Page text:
Tokelau’s Minister of Energy Foua Toloa once travelled on a canoe from Tonga to Fiji in 1983 just to prove that it could be done in the modern era.
Toloa, who is a hulking specimen of a person, said it was during this voyage, which lasted eight days and covered over 8000 kilometres, that he started to learn to use the stars to guide them through the journey on a three-metre long canoe named Kiri 2.
The two-member crew, which included a gentleman by the name of Bob Gillet, eventually reached Fiji but then it did not come without surprises.
While sailing in between the two island nations, Toloa’s wife apparently gave birth to a baby boy in Samoa.
So to mark the significance of the occasion, the young father named the boy Toji, after the first and last two letters in the Tonga and Fiji names.
“What was I thinking,” quipped Toloa jokingly, as he reminisced about the trip, although there isn’t any doubt he would do it all again.
I met up with this gentleman as he mingled with other participants during the Sustainable Sea Transport in the Pacific talanoa in Suva.
Toloa, who also played rugby for the Manu Samoa national team in the early days, recalls an incident during a match with Fiji during the South Pacific Games in Suva in 1979. He required 16 stitches to his head after colliding with someone’s fists in an era of extremely physical encounters between the two nations that bordered on inter-island warfare.
“All I can recall is a Fijian player, I think he was a lock forward, falling on me and after that I blacked out,” he said.
The former University of the South Pacific scholar later became a part of efforts to showcase a certain outrigger canoe design.
“That canoe came from the fisheries department and was a regional project between the UNDP (United Nations Development Program) and FAO (Food and Agriculture Organisation).
“They built the canoe after going through many different designs across the Pacific. That canoe design is what they came up with.”
The 59-year-old believes there is a place for traditional styled ocean-going canoes in modern Pacific societies.
“That’s the way to go. I mean it was there, it was working and it was very efficient,” said Toloa, who is also Minister for Transport and Telecommunications.
“It will require a lot of hard work but it will make you healthier and more muscular.”
Toloa has been working hard to ensure his country maintains sustainability in terms of generation of energy.
“Technology now has actually improved so much but it doesn’t mean throwing away the knowledge that our ancestors perfected.”
The energy minister said he was privileged to be able to carry on the long-held skills of using the stars to navigating ocean-going vessels having gained some knowledge of this as a child growing up in the islands surrounded by older men who were keen to pass on this valuable skill to younger generations.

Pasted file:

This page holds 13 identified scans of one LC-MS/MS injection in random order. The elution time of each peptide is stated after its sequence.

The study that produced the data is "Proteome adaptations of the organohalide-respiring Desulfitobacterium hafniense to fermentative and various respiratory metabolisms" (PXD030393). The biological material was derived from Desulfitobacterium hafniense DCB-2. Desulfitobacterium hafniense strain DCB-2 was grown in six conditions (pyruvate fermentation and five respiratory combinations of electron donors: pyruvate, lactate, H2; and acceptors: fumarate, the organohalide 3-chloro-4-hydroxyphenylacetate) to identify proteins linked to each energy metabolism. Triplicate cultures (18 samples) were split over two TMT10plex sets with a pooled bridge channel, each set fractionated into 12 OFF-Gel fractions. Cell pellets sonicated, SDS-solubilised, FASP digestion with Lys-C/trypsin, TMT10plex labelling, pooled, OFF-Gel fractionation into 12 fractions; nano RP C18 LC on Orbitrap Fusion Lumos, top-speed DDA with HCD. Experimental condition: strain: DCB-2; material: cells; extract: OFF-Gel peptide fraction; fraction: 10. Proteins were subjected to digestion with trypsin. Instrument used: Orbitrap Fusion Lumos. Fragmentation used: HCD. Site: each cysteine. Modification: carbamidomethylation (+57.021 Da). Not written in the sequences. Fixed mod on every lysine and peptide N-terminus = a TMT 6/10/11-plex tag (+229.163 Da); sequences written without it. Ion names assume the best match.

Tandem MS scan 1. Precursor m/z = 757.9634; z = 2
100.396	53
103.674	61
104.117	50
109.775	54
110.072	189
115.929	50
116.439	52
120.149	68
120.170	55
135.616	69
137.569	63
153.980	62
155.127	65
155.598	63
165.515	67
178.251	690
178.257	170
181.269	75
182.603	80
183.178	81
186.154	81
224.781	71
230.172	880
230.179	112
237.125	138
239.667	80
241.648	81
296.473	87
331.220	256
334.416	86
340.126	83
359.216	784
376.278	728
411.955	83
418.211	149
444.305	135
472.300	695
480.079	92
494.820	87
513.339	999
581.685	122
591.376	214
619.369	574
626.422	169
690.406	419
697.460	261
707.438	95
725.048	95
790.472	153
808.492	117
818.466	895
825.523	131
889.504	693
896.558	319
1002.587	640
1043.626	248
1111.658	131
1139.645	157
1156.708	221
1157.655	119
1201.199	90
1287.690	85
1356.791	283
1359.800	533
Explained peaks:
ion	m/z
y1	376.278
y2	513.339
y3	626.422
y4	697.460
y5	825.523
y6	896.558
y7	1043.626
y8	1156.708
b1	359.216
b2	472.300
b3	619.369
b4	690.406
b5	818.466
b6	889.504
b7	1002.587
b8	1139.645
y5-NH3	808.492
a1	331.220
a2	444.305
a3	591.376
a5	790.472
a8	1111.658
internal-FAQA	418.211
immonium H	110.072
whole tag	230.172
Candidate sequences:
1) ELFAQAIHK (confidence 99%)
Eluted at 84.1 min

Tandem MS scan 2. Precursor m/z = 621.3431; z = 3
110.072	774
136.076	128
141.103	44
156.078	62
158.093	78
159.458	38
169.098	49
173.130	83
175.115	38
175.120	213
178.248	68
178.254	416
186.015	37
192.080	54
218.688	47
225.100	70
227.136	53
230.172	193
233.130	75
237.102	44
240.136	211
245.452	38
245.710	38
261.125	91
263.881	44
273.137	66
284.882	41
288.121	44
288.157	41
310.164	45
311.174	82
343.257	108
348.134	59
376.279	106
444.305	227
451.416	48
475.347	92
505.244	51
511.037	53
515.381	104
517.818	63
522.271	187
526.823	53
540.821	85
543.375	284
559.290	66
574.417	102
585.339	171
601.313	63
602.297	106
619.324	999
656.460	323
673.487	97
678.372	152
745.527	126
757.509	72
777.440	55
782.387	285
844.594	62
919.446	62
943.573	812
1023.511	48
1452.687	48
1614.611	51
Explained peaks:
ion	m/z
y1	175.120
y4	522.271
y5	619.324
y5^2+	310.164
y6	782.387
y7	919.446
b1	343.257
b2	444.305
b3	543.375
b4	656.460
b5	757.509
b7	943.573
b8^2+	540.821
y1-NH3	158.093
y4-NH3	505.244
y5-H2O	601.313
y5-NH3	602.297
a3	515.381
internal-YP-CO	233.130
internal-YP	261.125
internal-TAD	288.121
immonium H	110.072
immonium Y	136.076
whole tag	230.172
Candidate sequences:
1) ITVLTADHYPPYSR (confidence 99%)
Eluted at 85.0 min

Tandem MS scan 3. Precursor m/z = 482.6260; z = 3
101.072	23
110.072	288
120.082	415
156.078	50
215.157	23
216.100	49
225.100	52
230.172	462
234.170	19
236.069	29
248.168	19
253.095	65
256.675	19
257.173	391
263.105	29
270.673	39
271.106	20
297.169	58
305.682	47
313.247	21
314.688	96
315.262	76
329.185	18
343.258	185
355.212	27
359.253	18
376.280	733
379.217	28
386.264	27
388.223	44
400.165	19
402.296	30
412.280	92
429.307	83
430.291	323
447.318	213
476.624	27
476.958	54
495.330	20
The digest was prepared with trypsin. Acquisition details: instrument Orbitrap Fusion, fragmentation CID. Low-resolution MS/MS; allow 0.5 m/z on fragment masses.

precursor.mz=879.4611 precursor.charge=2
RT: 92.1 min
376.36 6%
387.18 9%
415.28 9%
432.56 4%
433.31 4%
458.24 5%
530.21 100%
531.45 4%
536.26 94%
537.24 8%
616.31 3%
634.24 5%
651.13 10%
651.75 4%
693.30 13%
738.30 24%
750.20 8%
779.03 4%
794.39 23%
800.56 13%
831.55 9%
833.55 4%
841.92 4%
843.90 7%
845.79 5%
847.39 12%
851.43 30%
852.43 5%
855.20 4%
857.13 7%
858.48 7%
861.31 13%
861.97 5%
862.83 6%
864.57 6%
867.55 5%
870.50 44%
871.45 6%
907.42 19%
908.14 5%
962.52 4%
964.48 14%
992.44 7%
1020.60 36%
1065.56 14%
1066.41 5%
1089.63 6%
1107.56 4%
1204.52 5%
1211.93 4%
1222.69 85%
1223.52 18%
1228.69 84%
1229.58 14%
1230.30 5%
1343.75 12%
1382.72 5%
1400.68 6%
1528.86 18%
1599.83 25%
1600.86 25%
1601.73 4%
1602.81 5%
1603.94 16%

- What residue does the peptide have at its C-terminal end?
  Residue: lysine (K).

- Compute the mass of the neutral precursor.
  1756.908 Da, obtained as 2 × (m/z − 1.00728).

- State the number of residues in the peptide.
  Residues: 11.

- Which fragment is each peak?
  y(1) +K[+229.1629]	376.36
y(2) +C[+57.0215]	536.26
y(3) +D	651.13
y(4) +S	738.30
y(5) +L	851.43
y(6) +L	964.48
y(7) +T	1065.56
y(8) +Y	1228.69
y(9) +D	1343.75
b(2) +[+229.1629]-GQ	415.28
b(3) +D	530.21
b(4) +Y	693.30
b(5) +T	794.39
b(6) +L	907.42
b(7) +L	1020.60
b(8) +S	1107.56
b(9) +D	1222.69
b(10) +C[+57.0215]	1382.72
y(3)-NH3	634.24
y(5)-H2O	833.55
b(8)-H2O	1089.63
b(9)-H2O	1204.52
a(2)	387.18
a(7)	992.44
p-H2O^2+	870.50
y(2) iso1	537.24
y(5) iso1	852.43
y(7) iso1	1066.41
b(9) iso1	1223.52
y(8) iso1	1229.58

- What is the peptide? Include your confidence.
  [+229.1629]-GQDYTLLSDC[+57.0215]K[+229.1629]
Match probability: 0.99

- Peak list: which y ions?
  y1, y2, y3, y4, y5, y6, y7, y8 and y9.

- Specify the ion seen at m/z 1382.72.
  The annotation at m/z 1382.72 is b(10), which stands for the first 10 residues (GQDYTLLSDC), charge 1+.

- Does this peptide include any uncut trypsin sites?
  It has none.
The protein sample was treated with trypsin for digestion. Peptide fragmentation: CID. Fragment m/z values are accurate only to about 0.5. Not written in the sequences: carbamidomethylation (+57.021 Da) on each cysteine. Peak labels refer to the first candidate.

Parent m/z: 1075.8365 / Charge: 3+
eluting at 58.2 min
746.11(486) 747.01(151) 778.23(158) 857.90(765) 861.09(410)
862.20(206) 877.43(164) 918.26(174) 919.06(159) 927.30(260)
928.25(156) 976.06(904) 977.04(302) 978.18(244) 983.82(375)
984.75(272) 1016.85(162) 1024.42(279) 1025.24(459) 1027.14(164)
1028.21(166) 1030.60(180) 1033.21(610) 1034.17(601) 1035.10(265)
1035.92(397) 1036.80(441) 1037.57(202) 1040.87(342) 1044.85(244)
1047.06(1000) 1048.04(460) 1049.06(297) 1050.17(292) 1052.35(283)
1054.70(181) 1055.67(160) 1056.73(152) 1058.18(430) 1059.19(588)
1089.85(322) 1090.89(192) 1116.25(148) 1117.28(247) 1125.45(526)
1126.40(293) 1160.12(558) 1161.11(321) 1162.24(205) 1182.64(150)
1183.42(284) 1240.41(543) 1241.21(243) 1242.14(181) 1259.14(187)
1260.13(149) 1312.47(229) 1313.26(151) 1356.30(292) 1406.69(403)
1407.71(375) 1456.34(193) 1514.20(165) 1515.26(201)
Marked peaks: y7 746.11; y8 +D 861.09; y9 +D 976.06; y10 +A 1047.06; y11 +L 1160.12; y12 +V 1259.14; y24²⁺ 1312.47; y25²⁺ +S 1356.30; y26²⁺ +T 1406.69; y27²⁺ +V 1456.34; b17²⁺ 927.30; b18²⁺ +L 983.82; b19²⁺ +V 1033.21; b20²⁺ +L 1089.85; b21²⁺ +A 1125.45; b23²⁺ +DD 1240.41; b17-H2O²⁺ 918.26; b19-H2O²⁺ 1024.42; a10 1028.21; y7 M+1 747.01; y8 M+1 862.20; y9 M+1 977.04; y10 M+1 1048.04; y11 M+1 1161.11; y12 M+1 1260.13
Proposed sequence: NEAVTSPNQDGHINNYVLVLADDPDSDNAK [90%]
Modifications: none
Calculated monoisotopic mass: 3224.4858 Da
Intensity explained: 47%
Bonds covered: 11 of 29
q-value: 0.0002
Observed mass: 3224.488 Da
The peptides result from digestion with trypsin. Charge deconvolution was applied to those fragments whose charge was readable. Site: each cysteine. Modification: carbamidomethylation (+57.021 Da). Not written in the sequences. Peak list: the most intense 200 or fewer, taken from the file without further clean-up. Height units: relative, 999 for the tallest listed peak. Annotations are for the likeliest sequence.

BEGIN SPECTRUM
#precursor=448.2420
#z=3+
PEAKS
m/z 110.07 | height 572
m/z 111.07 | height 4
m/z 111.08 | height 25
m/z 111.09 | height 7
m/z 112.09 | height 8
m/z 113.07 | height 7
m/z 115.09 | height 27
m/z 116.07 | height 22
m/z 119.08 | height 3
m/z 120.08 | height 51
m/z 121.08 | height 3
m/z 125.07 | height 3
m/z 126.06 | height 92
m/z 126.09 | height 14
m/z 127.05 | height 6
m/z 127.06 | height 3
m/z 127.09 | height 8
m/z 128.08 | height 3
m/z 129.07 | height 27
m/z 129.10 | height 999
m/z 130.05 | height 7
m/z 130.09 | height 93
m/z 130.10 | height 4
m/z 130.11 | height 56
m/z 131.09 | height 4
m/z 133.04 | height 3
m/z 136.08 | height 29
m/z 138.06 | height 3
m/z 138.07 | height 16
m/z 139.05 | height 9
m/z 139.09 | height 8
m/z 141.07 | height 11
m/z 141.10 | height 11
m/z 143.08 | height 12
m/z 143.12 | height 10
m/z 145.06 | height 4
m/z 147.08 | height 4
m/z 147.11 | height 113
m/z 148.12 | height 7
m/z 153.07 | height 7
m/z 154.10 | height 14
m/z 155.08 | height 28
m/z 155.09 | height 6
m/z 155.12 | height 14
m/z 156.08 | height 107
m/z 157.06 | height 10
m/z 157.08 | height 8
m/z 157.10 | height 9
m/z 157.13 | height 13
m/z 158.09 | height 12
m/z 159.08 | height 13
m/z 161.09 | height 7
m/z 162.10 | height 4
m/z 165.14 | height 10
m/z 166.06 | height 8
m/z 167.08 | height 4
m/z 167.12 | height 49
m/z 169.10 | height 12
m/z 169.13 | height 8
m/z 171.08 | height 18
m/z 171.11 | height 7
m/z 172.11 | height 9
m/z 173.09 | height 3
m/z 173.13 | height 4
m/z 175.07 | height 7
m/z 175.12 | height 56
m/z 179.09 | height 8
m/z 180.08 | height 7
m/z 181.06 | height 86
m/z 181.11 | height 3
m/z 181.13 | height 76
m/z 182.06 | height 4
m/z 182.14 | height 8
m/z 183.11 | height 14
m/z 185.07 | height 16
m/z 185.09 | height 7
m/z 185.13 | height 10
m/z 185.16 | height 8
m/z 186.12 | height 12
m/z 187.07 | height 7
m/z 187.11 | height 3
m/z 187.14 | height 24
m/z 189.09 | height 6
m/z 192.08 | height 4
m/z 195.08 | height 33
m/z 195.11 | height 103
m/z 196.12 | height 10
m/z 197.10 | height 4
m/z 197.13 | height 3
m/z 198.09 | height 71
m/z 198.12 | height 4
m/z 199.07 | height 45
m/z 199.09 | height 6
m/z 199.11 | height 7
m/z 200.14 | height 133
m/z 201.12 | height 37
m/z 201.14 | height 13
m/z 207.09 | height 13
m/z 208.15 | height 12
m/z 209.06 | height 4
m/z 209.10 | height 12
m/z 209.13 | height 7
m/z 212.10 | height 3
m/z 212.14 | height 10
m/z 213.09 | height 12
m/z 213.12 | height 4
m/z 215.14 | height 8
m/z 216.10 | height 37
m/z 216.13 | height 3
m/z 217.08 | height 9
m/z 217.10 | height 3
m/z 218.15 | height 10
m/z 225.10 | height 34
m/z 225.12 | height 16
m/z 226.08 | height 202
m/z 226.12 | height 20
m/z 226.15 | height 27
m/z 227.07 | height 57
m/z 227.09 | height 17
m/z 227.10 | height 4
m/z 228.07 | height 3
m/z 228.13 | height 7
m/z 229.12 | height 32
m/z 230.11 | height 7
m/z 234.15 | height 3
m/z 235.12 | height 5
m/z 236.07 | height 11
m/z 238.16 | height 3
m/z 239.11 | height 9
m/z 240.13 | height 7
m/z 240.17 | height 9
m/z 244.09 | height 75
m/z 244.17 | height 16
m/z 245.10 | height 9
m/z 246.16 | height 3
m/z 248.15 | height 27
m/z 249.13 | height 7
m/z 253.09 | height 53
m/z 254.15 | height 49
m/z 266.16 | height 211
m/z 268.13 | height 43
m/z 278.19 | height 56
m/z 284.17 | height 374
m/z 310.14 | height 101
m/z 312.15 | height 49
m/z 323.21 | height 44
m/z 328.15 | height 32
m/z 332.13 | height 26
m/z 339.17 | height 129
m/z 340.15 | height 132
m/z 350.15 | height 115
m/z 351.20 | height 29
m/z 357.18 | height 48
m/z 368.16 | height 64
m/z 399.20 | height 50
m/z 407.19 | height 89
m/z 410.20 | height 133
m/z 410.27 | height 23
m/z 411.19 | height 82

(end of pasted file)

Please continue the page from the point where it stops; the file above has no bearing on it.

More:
“I know the South, East, North and West. I think that’s all you need to know,” said the native of Fakaofa Village.
Tokelau was recently named winner of the 2014 EECA Renewable Energy Award for its switch from diesel-generated electricity to clean, renewable solar energy.
Up until last year, Tokelau’s three atolls relied on diesel generation for their electricity supply which was both costly and polluting the environment,
The Tokelau Renewable Energy Project which was established in 2010 and completed last year involved the installation of three big photovoltaic (solar) arrays on each of the three atolls.
This is in effect supplying 90 per cent of Tokelau’s electricity requirements — making it one of the world’s top nations in renewably-sourced electricity — and the first to run almost exclusively on solar-generated power.
The islanders’ electricity supply was normally disrupted by bad weather when fuel shipments failed to arrive at the islands.
The project is saving NZ$900,000 in diesel costs every year and has cut annual CO2 emissions by more than 1,300 tonnes.
Toloa said if a tiny island nation like Tokelau could achieve this, there isn’t any reason why larger more industrialised countries cannot follow suit.
“We are trying to send a message to the world that if we, one of the smallest countries in the world, can be sustainable, then why are other larger nations not doing anything about lowering their carbon emmissions and abiding by the requirement set forward by the Kyoto Protocol.”
“Whatever small contribution we can make will surely make a difference. Without a cent you cannot make a dollar.”
Suva (Fiji Times)